Former students of KNUST have catalogued abuses students suffer which triggered violent protest Monday.
A seven-page press statement by the ‘Concerned Fellows of Katanga Hall’ said KNUST lecturers are known to cane students.
The statement submitted links to video evidence of caning of some students including females. Some believe the caning was light-hearted and jovial.
But the students who are former residents of Katanga Hall maintain, the practice of caning is well known and ‘not surprising’.
The students recalled, all males within a block at Katanga Hall were once ordered onto a pitch and directed to kneel in the rain.
It was punishment for singing ‘ jama’ songs and allowing ‘infiltration’ by continuing students who do not reside on the main campus, the statement further alleges.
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KNUST has become a ghost town after the Ashanti Regional Security Council imposed a curfew and shut down the school indefinitely.
While media reports have linked the disturbances to the decision of the university to convert the male halls into mixed halls, the students have said the Monday protest was about a culture of oppression.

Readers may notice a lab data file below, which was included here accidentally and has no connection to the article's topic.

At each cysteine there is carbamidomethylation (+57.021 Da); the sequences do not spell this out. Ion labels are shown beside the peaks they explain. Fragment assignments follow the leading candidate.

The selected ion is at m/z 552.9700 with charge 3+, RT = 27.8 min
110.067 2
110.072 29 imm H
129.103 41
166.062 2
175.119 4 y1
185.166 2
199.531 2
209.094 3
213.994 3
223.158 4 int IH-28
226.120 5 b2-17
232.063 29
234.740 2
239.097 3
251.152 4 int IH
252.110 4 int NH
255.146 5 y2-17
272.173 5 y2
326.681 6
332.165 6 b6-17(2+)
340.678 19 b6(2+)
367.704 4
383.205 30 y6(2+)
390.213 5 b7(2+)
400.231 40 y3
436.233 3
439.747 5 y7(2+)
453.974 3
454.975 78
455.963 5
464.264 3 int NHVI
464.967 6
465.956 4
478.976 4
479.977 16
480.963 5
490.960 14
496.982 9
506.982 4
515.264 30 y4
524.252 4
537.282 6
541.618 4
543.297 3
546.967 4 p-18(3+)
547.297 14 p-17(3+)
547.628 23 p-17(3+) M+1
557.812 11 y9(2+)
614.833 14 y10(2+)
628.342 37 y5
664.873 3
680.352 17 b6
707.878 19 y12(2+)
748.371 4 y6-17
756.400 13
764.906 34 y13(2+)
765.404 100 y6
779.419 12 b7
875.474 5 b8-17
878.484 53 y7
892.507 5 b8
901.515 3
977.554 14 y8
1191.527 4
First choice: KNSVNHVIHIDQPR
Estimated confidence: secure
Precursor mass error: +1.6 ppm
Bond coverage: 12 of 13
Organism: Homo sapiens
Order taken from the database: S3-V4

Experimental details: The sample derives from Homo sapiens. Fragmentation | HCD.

The students say as important stakeholders in the second largest university in Ghana, their views are not taken into consideration by the university authorities led by Vice-Chancellor Prof. Obiri Danso who is facing calls to resign.
The protest which has gained national attention and government intervention has seen the students venting in the media.
A student has said duly elected hall executives not favourable to school authorities were removed from office and replaced by first-year students.
The concerned fellows of Kantanga Hall criticised the University for shaming and sanctioning four female students for accommodating males in their rooms at odd hours. They wondered how the university would find that offensive after converting the previously male hall into a mixed one.
The university has been on a collision course with students following attempts to halt and ban ‘jama sessions’ on campus – a more than 50-year-old practice popularly called ‘morale’.